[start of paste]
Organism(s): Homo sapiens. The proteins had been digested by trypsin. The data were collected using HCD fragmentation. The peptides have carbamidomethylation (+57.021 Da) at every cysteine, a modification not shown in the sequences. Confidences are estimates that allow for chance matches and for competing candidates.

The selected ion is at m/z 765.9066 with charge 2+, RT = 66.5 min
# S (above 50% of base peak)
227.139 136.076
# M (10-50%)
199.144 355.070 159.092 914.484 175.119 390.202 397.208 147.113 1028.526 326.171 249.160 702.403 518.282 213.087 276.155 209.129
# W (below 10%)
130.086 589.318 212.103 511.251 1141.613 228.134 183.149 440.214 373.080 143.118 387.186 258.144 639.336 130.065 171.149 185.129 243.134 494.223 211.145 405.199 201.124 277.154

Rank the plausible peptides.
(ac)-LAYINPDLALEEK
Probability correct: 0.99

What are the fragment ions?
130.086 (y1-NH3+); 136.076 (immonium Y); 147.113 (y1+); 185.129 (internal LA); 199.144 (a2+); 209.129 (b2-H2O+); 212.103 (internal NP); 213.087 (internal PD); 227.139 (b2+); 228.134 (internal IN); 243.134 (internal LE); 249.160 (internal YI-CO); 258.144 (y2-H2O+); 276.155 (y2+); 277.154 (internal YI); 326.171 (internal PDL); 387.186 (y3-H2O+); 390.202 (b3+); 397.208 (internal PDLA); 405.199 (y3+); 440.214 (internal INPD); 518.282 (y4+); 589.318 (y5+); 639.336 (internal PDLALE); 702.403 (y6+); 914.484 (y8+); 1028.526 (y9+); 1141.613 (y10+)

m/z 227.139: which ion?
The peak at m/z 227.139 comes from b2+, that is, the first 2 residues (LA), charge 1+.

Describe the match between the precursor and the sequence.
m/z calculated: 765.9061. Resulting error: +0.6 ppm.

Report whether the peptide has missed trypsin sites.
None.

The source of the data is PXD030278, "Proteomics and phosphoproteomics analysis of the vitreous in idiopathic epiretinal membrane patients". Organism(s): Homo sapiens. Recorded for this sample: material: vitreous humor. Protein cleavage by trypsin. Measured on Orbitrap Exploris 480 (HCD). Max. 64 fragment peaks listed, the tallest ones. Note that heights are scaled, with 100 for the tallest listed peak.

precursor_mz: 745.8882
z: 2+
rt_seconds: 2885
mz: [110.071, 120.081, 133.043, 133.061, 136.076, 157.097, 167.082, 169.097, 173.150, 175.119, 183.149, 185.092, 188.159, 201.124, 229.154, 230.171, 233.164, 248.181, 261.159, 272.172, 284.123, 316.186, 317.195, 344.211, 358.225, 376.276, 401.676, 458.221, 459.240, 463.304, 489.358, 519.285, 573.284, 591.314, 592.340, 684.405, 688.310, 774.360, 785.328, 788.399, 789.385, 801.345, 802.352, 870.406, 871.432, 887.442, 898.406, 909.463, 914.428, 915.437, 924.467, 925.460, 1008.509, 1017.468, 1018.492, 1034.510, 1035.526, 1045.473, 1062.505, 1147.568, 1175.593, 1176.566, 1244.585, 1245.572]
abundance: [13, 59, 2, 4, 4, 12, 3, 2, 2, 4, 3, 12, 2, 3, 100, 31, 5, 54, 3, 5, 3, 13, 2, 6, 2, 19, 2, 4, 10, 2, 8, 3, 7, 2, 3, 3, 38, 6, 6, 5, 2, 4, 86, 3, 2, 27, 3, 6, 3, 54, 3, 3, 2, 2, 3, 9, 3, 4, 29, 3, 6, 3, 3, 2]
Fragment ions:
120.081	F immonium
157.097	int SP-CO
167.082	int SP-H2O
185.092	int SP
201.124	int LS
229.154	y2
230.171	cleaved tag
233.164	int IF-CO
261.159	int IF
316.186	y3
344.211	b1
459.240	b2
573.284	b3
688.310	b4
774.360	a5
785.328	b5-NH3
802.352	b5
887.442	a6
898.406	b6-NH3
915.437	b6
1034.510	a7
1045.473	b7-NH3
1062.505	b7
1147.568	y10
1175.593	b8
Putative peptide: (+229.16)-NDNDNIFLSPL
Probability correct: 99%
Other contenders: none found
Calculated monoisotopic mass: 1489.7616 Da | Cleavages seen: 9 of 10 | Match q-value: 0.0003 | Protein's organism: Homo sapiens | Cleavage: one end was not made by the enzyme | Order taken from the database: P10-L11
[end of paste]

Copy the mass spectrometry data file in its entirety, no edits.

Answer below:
Organism(s): Homo sapiens. The proteins had been digested by trypsin. The data were collected using HCD fragmentation. The peptides have carbamidomethylation (+57.021 Da) at every cysteine, a modification not shown in the sequences. Confidences are estimates that allow for chance matches and for competing candidates.

The selected ion is at m/z 765.9066 with charge 2+, RT = 66.5 min
# S (above 50% of base peak)
227.139 136.076
# M (10-50%)
199.144 355.070 159.092 914.484 175.119 390.202 397.208 147.113 1028.526 326.171 249.160 702.403 518.282 213.087 276.155 209.129
# W (below 10%)
130.086 589.318 212.103 511.251 1141.613 228.134 183.149 440.214 373.080 143.118 387.186 258.144 639.336 130.065 171.149 185.129 243.134 494.223 211.145 405.199 201.124 277.154

Rank the plausible peptides.
(ac)-LAYINPDLALEEK
Probability correct: 0.99

What are the fragment ions?
130.086 (y1-NH3+); 136.076 (immonium Y); 147.113 (y1+); 185.129 (internal LA); 199.144 (a2+); 209.129 (b2-H2O+); 212.103 (internal NP); 213.087 (internal PD); 227.139 (b2+); 228.134 (internal IN); 243.134 (internal LE); 249.160 (internal YI-CO); 258.144 (y2-H2O+); 276.155 (y2+); 277.154 (internal YI); 326.171 (internal PDL); 387.186 (y3-H2O+); 390.202 (b3+); 397.208 (internal PDLA); 405.199 (y3+); 440.214 (internal INPD); 518.282 (y4+); 589.318 (y5+); 639.336 (internal PDLALE); 702.403 (y6+); 914.484 (y8+); 1028.526 (y9+); 1141.613 (y10+)

m/z 227.139: which ion?
The peak at m/z 227.139 comes from b2+, that is, the first 2 residues (LA), charge 1+.

Describe the match between the precursor and the sequence.
m/z calculated: 765.9061. Resulting error: +0.6 ppm.

Report whether the peptide has missed trypsin sites.
None.

The source of the data is PXD030278, "Proteomics and phosphoproteomics analysis of the vitreous in idiopathic epiretinal membrane patients". Organism(s): Homo sapiens. Recorded for this sample: material: vitreous humor. Protein cleavage by trypsin. Measured on Orbitrap Exploris 480 (HCD). Max. 64 fragment peaks listed, the tallest ones. Note that heights are scaled, with 100 for the tallest listed peak.

precursor_mz: 745.8882
z: 2+
rt_seconds: 2885
mz: [110.071, 120.081, 133.043, 133.061, 136.076, 157.097, 167.082, 169.097, 173.150, 175.119, 183.149, 185.092, 188.159, 201.124, 229.154, 230.171, 233.164, 248.181, 261.159, 272.172, 284.123, 316.186, 317.195, 344.211, 358.225, 376.276, 401.676, 458.221, 459.240, 463.304, 489.358, 519.285, 573.284, 591.314, 592.340, 684.405, 688.310, 774.360, 785.328, 788.399, 789.385, 801.345, 802.352, 870.406, 871.432, 887.442, 898.406, 909.463, 914.428, 915.437, 924.467, 925.460, 1008.509, 1017.468, 1018.492, 1034.510, 1035.526, 1045.473, 1062.505, 1147.568, 1175.593, 1176.566, 1244.585, 1245.572]
abundance: [13, 59, 2, 4, 4, 12, 3, 2, 2, 4, 3, 12, 2, 3, 100, 31, 5, 54, 3, 5, 3, 13, 2, 6, 2, 19, 2, 4, 10, 2, 8, 3, 7, 2, 3, 3, 38, 6, 6, 5, 2, 4, 86, 3, 2, 27, 3, 6, 3, 54, 3, 3, 2, 2, 3, 9, 3, 4, 29, 3, 6, 3, 3, 2]
Fragment ions:
120.081	F immonium
157.097	int SP-CO
167.082	int SP-H2O
185.092	int SP
201.124	int LS
229.154	y2
230.171	cleaved tag
233.164	int IF-CO
261.159	int IF
316.186	y3
344.211	b1
459.240	b2
573.284	b3
688.310	b4
774.360	a5
785.328	b5-NH3
802.352	b5
887.442	a6
898.406	b6-NH3
915.437	b6
1034.510	a7
1045.473	b7-NH3
1062.505	b7
1147.568	y10
1175.593	b8
Putative peptide: (+229.16)-NDNDNIFLSPL
Probability correct: 99%
Other contenders: none found
Calculated monoisotopic mass: 1489.7616 Da | Cleavages seen: 9 of 10 | Match q-value: 0.0003 | Protein's organism: Homo sapiens | Cleavage: one end was not made by the enzyme | Order taken from the database: P10-L11